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Syrian Representatives “Gratified” By US Reception

(25-Jul-08)
By IWPR
A Syrian delegation visiting Washington this week to ramp up diplomacy efforts with the United States expressed satisfaction with their visit, despite an apparent snub by the US State Department.



Joshua Landis, co-director of the Centre for Middle East Studies at the University of Oklahoma, said the Syrians “were gratified by the warmth” with which they were received in Washington, and were encouraged that “people are eager to move forward” in improving relations.



The delegation was led by Samir al-Taqi, a prominent intellectual and doctor who has advised Syrian prime minister Naji al-Otari on medical affairs, the other members being journalist and academic Sami Moubayed and economist Samir Saifan, both of whom are on good terms with the Syrian authorities.



The three-man delegation visited Washington think tanks and members of Congress, but a plan for a meeting with a State Department official was turned down at the last minute.



State Department spokesman Gonzalo Gallegos said on July 23 that there would be a meeting with the Syrians, but the following day he told a press conference that this would not take place because of a conflict in the schedule.



Washington's highest-level Middle East diplomat, Assistant Secretary of State David Welch, had offered to meet the delegates.



One Syria expert said the State Department may have been concerned that the delegation was “unofficially official” and that a meeting could unintentionally signal a move towards diplomatic relations. Gallegos stressed earlier in the week that the proposed meeting would not mean relations with Damascus had improved.



The visitors were brought to Washington by Search for Common Ground, an American non-government organisation that promotes conflict resolution. Their meetings were mostly organised by Thomas Dine, a former director of the American-Israeli Public Affairs Committee, AIPAC. Landis reported that AIPAC also cancelled its meeting with the Syrians.



Riad Daoudi, a legal adviser to the Syrian government who is leading the indirect negotiations with Israel, conducted via Turkey, was originally part of the delegation but pulled out earlier this week.



Analysts said they were not surprised that the State Department decided not to meet the Syrians, speculating that high-level neoconservatives who favour isolating Damascus may have pulled the plug.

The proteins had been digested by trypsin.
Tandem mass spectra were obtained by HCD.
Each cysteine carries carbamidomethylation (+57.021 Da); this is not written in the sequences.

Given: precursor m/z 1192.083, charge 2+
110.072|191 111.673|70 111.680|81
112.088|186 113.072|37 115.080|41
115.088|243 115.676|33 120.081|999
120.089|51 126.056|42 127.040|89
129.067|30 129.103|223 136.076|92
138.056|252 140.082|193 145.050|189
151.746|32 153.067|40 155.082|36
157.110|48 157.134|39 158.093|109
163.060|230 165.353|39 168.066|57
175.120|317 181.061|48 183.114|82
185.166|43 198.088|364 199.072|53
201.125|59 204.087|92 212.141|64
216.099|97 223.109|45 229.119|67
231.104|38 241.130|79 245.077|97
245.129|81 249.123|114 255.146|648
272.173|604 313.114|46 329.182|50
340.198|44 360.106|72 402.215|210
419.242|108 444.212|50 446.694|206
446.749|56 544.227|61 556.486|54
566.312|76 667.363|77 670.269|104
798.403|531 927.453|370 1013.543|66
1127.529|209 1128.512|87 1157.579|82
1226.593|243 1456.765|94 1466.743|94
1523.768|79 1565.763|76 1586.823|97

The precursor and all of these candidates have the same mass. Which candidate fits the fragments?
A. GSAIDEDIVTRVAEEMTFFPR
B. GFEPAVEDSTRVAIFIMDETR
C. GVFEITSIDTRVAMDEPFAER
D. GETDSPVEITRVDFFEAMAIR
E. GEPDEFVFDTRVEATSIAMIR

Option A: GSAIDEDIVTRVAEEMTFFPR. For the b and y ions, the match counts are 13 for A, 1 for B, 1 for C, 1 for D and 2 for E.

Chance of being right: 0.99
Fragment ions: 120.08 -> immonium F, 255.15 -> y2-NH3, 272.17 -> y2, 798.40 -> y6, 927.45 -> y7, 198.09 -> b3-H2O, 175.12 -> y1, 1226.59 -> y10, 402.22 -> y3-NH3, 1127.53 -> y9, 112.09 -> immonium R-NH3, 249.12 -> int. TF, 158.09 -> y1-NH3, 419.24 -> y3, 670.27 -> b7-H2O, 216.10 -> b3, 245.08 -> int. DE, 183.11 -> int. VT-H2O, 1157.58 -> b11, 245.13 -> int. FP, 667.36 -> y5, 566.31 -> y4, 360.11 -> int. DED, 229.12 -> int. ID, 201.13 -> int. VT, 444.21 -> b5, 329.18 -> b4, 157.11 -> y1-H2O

David Bender, a Syria expert at Eurasia Group, a political risk consultancy, said, “In Syria’s eyes, this confirmed that there is not going to be any progress until 2009”, when a new US president assumes office.



Landis agreed that Bush administration officials “don’t really have their hearts” in engaging with Syria.



A writer and political analyst in Damascus who asked to remain anonymous said the country was keen to engage with the US following its success in improving its relations with France. But he said the US was reluctant to tell “the world that Syria is a good member of the international community again and that it is starting to have relations.”



The Bush administration is aware that Damascus wants a better relationship, “but won’t give it to Syria that easily”, he said.



Omran al-Zabi, a Damascus-based lawyer and political analyst, said relations between the two countries could only improve if the Washington “plays a constructive role as an honest mediator in the [Israeli-Syrian] peace process”.



Landis argued that the US should engage with Syria now so as to push the peace process forward while it still has momentum. Syria and Israel need US help to resolve sticking-points such as Syrian support for Hezbollah in Lebanon and for the Palestinian group Hamas, and Syrian demands for land and water, he said.



A new US president is unlikely to address foreign policy issues immediately after taking office, and if nothing happens now, the peace process is likely to stay stagnant or even roll back, Landis said.



“A lot can happen in a year,” he warned.



(Syria News Briefing, a weekly news analysis service, draws on information and opinion from a network of IWPR-trained Syrian journalists based in the country.)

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